## Friday, October 23, 2009

### Fun with Math and Science

So now that we're a couple months into this homeschooling bit, I've learned a few things. They may sound simplistic, but sometimes the simple truths are the hardest to learn. I'm learning that the hard way, too. ;)

1. No matter how good the curriculum is, you're going to have to supplement with something.

2. Necessity is the mother of invention.

3. When the kid gets excited, you know you've hit it right.

All that being said, M1 was having a hard time with learning addition. He had the basics, knew what he was doing, but c'mon... memorizing facts is boring. Every kid knows that. I don't know a person in the world who thinks sitting around saying "2+3=5" over... and over... and over... is fun.

I know there are a ton of math games out there, but it's tough for me to know which one is going to be fun for MY kid (and what might be fun for M1 might be totally dull for M2, if and when she comes home), so... see #2 above.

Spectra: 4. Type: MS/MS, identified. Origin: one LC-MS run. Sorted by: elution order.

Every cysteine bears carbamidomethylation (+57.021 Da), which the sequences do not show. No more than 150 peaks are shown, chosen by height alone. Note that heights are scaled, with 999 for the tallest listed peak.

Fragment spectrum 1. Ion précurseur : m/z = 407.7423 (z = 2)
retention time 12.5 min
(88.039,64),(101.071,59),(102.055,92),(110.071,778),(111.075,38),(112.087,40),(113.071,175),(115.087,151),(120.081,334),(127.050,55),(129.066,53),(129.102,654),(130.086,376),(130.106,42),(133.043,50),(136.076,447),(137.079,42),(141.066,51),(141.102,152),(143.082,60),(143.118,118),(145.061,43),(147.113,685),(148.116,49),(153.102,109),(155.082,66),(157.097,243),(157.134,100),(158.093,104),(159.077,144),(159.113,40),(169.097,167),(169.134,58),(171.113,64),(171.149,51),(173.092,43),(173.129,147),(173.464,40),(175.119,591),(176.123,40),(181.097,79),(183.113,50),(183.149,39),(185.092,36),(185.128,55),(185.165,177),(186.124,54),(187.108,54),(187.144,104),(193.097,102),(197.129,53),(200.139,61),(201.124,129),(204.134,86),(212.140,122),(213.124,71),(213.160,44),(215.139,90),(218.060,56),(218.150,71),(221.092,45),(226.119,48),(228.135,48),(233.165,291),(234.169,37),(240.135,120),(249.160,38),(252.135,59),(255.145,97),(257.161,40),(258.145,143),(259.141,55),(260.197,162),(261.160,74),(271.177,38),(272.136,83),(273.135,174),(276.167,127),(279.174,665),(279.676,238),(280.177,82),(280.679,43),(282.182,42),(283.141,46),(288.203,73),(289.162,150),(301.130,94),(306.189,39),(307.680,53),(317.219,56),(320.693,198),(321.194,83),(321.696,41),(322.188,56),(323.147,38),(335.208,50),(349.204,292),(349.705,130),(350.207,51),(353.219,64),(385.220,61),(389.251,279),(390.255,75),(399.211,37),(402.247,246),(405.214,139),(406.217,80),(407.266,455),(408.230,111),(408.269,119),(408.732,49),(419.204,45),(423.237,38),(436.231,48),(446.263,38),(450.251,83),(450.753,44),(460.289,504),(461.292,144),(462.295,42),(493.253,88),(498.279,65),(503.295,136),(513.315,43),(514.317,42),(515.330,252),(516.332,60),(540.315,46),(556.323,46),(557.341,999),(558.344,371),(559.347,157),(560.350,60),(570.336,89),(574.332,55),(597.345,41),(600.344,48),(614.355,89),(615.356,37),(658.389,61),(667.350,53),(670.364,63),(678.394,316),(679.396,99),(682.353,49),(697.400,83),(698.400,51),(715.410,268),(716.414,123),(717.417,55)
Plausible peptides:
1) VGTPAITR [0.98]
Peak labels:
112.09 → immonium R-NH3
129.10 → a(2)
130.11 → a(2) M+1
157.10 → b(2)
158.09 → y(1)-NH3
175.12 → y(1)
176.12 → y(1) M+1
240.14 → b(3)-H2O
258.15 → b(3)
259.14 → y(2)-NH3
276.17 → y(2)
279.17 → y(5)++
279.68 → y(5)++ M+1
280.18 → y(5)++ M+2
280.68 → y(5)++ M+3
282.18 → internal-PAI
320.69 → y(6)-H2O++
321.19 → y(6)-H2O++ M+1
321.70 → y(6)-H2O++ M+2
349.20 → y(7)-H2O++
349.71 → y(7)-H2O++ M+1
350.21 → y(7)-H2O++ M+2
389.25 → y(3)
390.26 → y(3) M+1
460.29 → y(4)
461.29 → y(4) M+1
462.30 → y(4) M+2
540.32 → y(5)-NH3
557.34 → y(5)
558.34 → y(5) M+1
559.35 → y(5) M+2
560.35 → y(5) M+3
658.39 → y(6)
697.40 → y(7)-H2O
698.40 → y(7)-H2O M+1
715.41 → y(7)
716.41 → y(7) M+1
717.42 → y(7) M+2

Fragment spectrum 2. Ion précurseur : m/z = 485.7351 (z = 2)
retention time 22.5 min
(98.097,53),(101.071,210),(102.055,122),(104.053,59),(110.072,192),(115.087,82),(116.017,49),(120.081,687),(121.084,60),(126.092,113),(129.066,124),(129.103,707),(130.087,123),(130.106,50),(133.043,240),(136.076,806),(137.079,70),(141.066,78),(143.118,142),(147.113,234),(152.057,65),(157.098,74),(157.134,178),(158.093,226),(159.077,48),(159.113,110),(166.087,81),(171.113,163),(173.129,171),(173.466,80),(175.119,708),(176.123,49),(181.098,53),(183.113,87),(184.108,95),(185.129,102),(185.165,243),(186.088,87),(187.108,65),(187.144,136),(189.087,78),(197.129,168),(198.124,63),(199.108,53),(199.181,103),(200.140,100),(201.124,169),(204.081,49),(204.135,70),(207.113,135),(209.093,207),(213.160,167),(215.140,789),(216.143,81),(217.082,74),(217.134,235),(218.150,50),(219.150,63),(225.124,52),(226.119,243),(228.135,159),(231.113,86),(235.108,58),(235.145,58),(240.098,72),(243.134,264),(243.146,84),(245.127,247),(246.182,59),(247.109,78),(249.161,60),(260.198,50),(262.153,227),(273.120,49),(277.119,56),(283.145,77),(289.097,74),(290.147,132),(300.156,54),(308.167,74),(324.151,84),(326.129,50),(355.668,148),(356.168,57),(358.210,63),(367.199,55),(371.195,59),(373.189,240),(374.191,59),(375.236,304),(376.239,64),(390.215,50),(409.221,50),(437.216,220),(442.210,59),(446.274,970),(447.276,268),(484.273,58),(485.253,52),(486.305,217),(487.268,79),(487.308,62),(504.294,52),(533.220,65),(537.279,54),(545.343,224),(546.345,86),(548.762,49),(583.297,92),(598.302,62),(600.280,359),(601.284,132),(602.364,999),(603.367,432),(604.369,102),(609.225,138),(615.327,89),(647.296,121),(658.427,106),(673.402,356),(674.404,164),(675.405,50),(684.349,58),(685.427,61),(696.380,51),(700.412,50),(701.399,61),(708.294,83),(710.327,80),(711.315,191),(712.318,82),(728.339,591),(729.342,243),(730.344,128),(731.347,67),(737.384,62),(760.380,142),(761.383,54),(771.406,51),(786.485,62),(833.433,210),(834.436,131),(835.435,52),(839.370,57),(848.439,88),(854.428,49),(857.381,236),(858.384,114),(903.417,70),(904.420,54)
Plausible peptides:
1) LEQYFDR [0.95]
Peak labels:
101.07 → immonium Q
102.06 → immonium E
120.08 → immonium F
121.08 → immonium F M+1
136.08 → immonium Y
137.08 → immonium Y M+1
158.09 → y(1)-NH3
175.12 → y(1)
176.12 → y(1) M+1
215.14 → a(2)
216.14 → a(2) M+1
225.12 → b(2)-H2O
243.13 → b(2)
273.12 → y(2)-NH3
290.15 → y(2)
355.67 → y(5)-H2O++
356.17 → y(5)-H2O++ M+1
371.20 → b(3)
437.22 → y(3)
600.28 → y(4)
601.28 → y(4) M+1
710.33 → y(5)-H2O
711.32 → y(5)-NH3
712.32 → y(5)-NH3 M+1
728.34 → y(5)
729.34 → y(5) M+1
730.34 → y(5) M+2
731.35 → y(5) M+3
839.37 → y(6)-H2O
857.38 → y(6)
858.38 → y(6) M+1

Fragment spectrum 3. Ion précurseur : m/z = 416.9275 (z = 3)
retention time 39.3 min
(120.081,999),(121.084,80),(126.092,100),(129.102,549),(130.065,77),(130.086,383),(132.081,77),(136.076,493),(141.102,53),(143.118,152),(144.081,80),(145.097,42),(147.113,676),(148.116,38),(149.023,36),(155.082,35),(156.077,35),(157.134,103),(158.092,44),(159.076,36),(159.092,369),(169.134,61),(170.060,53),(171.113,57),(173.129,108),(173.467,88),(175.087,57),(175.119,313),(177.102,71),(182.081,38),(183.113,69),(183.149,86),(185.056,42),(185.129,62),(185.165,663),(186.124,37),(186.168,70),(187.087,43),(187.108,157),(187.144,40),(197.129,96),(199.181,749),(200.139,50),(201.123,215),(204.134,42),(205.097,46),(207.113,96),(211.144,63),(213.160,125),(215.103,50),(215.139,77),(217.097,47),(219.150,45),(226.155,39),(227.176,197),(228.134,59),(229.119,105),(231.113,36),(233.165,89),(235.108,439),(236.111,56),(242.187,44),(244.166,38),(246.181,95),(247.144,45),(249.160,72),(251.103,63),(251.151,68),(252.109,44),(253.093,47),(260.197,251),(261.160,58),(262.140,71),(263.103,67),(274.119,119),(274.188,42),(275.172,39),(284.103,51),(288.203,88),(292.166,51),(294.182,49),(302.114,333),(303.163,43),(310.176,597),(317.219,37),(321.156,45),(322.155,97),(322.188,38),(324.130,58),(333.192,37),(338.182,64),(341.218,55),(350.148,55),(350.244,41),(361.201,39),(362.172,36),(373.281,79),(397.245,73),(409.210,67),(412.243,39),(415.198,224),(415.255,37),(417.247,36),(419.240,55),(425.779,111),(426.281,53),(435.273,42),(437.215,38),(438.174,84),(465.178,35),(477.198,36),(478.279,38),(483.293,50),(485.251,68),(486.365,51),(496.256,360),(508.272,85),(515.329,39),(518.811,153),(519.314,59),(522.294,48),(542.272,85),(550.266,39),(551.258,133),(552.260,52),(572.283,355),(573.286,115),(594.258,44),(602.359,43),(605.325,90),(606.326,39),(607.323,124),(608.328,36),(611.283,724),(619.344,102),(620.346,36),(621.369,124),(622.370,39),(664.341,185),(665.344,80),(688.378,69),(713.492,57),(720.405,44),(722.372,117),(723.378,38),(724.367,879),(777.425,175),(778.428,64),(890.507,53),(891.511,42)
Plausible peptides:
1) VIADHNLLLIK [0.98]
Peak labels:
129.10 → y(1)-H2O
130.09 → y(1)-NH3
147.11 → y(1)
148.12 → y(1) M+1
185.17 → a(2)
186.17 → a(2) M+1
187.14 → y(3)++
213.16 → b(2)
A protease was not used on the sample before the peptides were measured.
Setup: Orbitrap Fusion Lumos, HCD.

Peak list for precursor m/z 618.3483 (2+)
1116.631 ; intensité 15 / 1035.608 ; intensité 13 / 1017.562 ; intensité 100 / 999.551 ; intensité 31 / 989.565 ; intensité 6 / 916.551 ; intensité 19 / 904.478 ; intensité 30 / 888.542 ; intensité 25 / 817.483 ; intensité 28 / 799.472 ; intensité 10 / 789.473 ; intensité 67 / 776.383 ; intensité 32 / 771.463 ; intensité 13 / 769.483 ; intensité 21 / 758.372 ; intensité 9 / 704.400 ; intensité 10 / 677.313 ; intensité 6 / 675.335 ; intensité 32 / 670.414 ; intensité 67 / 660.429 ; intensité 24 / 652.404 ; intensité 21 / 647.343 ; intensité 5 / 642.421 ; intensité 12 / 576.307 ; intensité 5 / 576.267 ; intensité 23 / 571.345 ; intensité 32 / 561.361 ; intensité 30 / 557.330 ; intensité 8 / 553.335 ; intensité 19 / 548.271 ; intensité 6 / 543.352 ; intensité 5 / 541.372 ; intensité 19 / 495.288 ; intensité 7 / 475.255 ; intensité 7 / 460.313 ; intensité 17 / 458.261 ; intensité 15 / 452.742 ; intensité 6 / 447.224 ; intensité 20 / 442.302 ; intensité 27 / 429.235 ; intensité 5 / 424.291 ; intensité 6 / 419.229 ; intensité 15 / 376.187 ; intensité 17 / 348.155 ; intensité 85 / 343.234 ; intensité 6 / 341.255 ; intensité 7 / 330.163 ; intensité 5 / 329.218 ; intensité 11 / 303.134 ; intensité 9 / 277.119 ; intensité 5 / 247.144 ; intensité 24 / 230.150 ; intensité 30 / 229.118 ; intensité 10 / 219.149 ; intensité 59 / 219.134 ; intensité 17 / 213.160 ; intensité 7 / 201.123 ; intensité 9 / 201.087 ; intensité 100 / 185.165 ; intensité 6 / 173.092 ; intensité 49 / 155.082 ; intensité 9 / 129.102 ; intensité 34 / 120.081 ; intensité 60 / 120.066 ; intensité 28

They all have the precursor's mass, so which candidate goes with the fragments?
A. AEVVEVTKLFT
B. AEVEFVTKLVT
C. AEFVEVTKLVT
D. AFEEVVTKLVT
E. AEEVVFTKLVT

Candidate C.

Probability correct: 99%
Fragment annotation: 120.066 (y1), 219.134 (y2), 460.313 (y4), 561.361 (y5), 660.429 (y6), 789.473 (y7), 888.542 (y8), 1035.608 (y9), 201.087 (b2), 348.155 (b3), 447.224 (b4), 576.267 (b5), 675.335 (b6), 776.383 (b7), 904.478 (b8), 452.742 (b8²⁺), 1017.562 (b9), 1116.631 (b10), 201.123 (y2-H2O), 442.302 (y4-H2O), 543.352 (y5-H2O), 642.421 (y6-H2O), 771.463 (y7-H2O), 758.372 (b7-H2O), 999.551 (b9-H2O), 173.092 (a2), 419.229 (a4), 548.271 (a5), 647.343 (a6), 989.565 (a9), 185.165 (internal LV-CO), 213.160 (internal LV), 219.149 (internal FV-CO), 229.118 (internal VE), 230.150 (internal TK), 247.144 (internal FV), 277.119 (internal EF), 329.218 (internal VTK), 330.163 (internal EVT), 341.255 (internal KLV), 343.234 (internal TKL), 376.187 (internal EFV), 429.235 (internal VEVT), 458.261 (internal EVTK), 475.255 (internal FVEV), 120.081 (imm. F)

So, when I came to the knowledge that something other than flash cards and repetition were needed to help M1 master his addition facts, I did what every good mom does. I improvised!

First, I broke out the timer. Five minutes is a good time for a 7-year-old with ADHD, right? OK, OK, I admit, there are times we play 2-minute rounds.

Next, I got out the 10-sided dice. Two of them. Yes, I had these on hand, but you can purchase them in learning stores or... well... at gaming stores. My mother-in-law actually had donated a couple of sets of dice to me a few years back, and I'm kind of a pack rat like that, so I still had them. Yes, that is the truth. I swear! ;)

Roll the dice...

And have the adult put the sum on something so it can be visualized.
The goal? We're starting out with getting the totals to reach 100 in five minutes. It's possible! He's done it! As he gets faster, I'll up the ante and have him aim for 200. He's gotten close already, 170-something the other day. If he misses an answer, he has to stop and repeat the problem with the correct answer (so if he says 7+4=10, he has to stop and repeat after me that 7+4=11). Losing the time in repeating can be a big penalty, and it's also a great motivator for him to work on his flash cards so he can get faster.